One-Hour Photo (Cert 15)


Robin Williams gives the performance of his life in One Hour Photo, an artfully designed, sensitively directed thriller about the underside of the American Dream.

Williams plays Sy, a mild-mannered, soft-spoken, balding man who develops photos in a huge, fluorescent hypermarket that feels like an aircraft hangar. Sy has no family, but looks after his customers, especially Jake (Dylan Smith), the pre-teen son of nice Nina Yorkin (Connie Nielsen) and wealthy Will (Michael Vartan).

Sy has no friends and eats alone. He also has a temper, which flares when he argues with an over- casual photo machine repairman. And there's something very creepy about him.

He has taken copies of the Yorkin family snaps over the past six years, and has papered one wall of his room with them. He sits outside their home in his car and fantasises about becoming 'Uncle Sy', part of their rich, friendly family.

So when he discovers via another customer's photos that father Will is doing a John Major with the local Edwina and the Yorkins are not really picture perfect, something, well, snaps.

First, Sy alerts Nina to what is happening, and when she seems curiously reluctant to confront her husband, he takes matters into his hands and reaches for a kitchen knife.

All this sounds like the lead-up to a slasher movie, and it's both a strength and a weakness that it doesn't go in that direction. Instead, Sy performs a number of actions that don't make much sense. They suggest that he is either a moral crusader or a dangerous pervert - probably both.

Audiences will pay to see Williams when he is lovable and nutty, as in Mrs Doubtfire, or when he is indulging his taste for sentiment in Awakenings and Dead Poets Society (at the good end of the quality spectrum) or Bicentennial Man, Patch Adams and Jack (at the bad end).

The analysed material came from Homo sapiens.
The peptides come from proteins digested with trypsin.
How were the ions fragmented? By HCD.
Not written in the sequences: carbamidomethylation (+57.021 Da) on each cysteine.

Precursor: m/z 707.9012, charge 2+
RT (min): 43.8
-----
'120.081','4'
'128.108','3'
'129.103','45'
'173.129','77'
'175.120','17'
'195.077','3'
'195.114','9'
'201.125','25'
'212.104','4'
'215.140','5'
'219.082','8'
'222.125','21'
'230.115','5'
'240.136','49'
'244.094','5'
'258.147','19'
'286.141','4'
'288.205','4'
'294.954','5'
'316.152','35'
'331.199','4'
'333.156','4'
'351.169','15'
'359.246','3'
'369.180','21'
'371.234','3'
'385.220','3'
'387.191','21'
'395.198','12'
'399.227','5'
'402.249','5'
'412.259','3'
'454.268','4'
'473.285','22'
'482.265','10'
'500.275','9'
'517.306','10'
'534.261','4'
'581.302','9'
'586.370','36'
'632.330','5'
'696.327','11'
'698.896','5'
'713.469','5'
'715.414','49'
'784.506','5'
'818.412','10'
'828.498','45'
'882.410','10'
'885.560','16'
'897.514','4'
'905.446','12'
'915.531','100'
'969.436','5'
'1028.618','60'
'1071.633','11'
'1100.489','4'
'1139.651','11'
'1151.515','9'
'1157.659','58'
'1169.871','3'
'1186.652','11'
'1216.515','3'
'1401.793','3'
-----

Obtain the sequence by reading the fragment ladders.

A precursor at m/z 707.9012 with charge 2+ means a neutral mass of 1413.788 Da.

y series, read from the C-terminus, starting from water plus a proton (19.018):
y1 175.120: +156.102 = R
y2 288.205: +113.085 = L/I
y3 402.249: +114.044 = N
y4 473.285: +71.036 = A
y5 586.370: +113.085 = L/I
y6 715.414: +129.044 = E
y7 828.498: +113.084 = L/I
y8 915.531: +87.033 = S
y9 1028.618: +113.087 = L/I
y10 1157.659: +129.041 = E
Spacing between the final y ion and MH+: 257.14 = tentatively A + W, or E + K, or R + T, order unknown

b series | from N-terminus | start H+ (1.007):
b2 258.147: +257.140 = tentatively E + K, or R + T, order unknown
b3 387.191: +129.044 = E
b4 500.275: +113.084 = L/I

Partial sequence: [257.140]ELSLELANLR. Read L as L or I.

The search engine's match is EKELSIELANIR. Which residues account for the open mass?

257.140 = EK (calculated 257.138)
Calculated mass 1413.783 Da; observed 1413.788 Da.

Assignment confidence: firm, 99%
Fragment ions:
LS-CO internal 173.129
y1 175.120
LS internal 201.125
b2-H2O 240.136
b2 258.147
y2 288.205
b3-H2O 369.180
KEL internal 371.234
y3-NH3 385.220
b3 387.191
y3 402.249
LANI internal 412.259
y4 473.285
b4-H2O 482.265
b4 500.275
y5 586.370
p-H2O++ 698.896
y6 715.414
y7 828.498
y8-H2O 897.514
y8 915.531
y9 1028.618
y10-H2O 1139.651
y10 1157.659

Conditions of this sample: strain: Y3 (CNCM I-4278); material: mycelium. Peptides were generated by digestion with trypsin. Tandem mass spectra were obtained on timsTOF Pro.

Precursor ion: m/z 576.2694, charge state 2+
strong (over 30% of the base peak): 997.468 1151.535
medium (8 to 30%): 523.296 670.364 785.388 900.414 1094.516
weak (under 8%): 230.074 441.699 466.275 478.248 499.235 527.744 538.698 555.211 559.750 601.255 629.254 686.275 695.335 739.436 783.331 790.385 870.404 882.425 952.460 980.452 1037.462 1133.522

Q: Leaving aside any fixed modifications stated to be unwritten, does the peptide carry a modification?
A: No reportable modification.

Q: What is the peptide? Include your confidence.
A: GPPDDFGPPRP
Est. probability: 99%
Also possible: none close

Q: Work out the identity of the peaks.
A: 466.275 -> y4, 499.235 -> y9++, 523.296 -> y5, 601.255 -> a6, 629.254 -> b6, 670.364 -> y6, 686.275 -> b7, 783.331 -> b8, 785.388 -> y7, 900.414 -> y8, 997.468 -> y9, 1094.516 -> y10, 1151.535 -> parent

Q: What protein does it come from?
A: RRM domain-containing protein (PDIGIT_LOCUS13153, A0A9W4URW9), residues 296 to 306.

Audiences won't be so keen to accept Williams's creepiness, his demeaning anxiety to ingratiate himself and that steely calculation behind those crinkly, friendly eyes. His manic intensity clearly has something to do with his self- confessed appetite for drugs in the past.

The writer- director Mark Romanek's debut exploits Williams's dark side cleverly, and is as visually inventive as you'd expect from a top director of music videos; but he's never pointlessly flashy. He makes effective use of space, harsh lighting and colour - most of all, Williams's lack of colour.

Sy merges into his bland environment. This poses the interesting question of whether he is hiding for reasons of selfpreservation or because he is a potential predator.

The movie would have worked better if it were less enigmatic. We do want to know precisely why Nina looks so stressed and is so unwilling to confront Will over his infidelity.

The screenplay should have been more prepared to probe into the psychological and historical roots of Sy's disappointment with the Yorkin family. It leaves us uncertain as to what he is trying to achieve, and even whether or not he's really a pervert.

I suspect that what the film is trying to say is that we have unreasonably high expectations of the nuclear family. It doesn't cover all men's needs, or all women's. Essentially, it's a convenient, mostly effective, way of raising children within a supportive, loving environment. But if that is the underlying theme, Romanek needed to state it more clearly.

Patently, One Hour Photo fails to deliver as a slasher movie, but that was never its intention. Essentially, it's a study of alienation, suppressed anger and loneliness.

There's such detail and nuance in Williams's performance that, as a portrait of mental disintegration, the film is never less than riveting.

This is one of those rare pictures you may well find unsatisfying at the time but will remain with you long after you've left the cinema. You'll find yourself looking at a stranger, thinking 'Who does he remind me of?' and then remembering, with a shudder, that it's Sy.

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